Just three states — Mississippi, Missouri, and Wyoming — have no ballot-tracking system at the state or county level in use for the November election. If you're in one of those states and have concerns about the status of your ballot, you can contact your local election office.
In numerous primary elections across the country this year, several states including New York, Pennsylvania, and Georgia had statewide or localized issues with voters not receiving their ballots at all, receiving them too late, or having their ballots arrive back at their election offices too late.
Some of the administrative problems with mail voting and recent service disruptions and delays with the US Postal Service have left many voters anxious about voting by mail. And in September, Trump spread further confusion by urging voters in North Carolina and Pennsylvania to vote by mail and then go to polling places to see if their ballots were accepted and vote in-person if not.
Voting twice in a federal election is illegal under federal law and in most states, and going to the polls to check whether your vote was counted is unnecessary and will simply create longer lines at polling places, officials say. In the vast majority of states, you can check on the status of your ballot and ensure that it was accepted online from the comfort of your home.
McReynolds said most ballot-tracking systems use data points inputted both from election offices themselves, like when a voter's ballot request is received and processed, and from Intelligent Mail barcodes. Election officials and their vendors can affix those barcodes to the envelopes containing voters' ballots, which provide voters with updated data on the status of their ballots when they are scanned at every step.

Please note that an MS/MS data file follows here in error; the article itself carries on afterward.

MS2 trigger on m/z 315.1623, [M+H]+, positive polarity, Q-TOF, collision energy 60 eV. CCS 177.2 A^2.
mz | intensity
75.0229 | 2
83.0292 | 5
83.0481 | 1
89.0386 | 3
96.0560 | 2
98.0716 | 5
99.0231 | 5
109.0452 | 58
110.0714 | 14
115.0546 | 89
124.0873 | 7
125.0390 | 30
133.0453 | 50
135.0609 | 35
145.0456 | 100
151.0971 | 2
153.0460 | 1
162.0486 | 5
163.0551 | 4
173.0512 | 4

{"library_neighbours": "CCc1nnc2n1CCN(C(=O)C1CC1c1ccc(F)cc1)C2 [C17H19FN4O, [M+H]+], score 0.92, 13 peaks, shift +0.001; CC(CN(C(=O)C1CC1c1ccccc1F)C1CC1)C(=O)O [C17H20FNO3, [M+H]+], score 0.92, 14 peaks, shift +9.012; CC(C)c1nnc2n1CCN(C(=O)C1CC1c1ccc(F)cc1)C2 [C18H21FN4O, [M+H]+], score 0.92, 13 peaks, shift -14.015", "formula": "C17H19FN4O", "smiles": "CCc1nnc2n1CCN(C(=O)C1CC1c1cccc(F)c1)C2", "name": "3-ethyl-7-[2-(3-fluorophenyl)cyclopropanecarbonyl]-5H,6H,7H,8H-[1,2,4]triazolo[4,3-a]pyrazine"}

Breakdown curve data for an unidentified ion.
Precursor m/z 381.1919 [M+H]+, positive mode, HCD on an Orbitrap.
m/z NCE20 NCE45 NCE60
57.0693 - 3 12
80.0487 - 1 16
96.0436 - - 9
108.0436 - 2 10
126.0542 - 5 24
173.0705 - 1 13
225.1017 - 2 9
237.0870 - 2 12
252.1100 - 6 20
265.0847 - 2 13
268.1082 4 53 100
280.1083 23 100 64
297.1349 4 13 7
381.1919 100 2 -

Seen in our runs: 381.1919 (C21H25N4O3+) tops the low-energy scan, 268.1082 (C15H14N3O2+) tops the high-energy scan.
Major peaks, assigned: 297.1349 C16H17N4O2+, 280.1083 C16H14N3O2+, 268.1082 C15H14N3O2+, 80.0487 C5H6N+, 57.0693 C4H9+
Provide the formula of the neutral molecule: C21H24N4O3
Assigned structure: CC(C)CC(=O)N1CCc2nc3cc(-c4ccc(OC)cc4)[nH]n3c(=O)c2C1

One of the largest vendors working with election officials to provide ballot-tracking systems is the Colorado-based company BallotTrax, whose technology is now being used in 25 states and hundreds of counties, the company said in a September 10 press release. BallotTrax's technology has helped localities track over 60 million ballots since 2009, the firm estimated.
"Voters using BallotTrax get a tracking service similar to Amazon's package tracking, allowing voters to sign up for text, email, and phone notifications alerting them to the status of their ballot, from when it is printed, sent, delivered and, most importantly, officially tabulated," the company's CEO, Steve Olson, said. "No longer do voters have to wonder if their mail-in ballot was actually counted."
Ballot-tracking systems can also allow officials to quickly alert voters if there's a problem with their ballot that must be fixed, like a missing signature on the outer envelope or a signature that doesn't match what the election office has on file in states that use signature verification. Signature discrepancies have been increasingly common reasons for ballots to be challenged or rejected in 2020, a recent NPR analysis found.
Jocelyn Bucaro, the director of the Denver Elections Division, told reporters that in addition to enhancing peace of mind for voters, ballot tracking also helps the security and integrity of a ballot as it goes from each point along the way.
"In urban areas like Denver where people live in apartment buildings with mailboxes that are not necessarily right outside their front door, people are not always checking their mail every day," she said. "So if they get that notification, and they know that their ballot is waiting for them in their mailbox, it's a helpful reminder and an important security feature."